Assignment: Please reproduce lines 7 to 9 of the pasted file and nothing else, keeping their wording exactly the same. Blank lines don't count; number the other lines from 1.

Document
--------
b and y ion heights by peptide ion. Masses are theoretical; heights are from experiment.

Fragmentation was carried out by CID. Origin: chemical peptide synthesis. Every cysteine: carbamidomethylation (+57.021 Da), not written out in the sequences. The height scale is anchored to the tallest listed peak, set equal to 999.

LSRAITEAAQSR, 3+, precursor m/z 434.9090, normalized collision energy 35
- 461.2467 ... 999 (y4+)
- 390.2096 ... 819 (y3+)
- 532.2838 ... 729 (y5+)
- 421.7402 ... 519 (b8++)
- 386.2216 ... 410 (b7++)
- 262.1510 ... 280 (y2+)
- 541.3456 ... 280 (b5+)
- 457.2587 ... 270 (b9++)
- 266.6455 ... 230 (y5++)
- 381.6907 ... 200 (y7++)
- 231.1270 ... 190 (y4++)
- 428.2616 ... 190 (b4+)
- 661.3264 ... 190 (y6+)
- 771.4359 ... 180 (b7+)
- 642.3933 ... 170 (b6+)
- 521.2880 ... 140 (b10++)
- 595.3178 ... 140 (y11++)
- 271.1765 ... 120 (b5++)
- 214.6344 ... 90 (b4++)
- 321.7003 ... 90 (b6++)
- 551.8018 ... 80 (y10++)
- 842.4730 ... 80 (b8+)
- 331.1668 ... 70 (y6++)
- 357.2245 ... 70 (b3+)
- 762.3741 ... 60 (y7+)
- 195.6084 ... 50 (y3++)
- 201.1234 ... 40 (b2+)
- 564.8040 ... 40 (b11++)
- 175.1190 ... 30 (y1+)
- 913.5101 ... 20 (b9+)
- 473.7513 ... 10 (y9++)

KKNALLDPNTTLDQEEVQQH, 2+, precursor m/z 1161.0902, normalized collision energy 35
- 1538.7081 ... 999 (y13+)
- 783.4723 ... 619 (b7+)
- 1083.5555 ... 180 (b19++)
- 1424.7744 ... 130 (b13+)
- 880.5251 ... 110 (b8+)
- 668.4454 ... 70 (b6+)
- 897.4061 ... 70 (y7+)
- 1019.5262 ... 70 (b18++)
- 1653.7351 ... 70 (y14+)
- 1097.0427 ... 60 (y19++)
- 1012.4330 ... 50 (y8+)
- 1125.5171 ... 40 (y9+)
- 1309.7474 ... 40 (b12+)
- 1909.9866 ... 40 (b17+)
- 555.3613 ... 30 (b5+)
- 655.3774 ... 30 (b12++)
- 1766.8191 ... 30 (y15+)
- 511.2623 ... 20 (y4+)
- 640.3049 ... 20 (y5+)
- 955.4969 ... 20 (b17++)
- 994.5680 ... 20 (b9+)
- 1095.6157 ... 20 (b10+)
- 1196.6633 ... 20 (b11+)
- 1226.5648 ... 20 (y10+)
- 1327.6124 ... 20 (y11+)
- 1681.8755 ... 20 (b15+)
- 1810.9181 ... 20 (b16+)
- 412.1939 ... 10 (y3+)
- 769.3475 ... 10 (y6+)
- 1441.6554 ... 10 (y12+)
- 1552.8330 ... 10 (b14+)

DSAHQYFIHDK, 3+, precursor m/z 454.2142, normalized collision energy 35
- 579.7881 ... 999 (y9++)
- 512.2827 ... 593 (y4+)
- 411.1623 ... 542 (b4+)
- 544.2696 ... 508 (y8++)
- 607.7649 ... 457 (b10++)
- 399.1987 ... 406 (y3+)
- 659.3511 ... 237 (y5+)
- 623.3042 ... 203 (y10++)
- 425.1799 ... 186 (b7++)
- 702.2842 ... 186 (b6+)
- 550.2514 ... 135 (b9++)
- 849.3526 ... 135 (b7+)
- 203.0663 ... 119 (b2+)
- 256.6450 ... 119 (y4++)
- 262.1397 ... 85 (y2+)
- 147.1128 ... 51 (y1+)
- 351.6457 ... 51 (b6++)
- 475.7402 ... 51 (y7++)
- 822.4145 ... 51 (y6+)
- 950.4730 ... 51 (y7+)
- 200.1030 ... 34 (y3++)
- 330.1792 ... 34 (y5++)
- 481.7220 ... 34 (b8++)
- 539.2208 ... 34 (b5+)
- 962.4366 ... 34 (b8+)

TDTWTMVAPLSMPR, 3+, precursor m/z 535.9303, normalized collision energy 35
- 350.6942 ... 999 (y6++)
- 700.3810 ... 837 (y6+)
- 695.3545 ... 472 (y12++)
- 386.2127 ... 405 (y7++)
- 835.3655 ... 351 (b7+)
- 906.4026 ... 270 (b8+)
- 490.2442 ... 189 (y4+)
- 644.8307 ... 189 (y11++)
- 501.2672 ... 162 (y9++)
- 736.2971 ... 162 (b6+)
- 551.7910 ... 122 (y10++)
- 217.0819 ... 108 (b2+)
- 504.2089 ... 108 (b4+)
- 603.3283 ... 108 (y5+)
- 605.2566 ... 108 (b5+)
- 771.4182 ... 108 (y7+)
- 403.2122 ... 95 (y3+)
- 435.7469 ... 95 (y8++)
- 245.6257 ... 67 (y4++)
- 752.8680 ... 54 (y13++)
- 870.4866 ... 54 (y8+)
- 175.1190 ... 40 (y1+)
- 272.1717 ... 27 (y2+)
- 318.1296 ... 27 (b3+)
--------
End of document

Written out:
- 421.7402 ... 519 (b8++)
- 386.2216 ... 410 (b7++)
- 262.1510 ... 280 (y2+)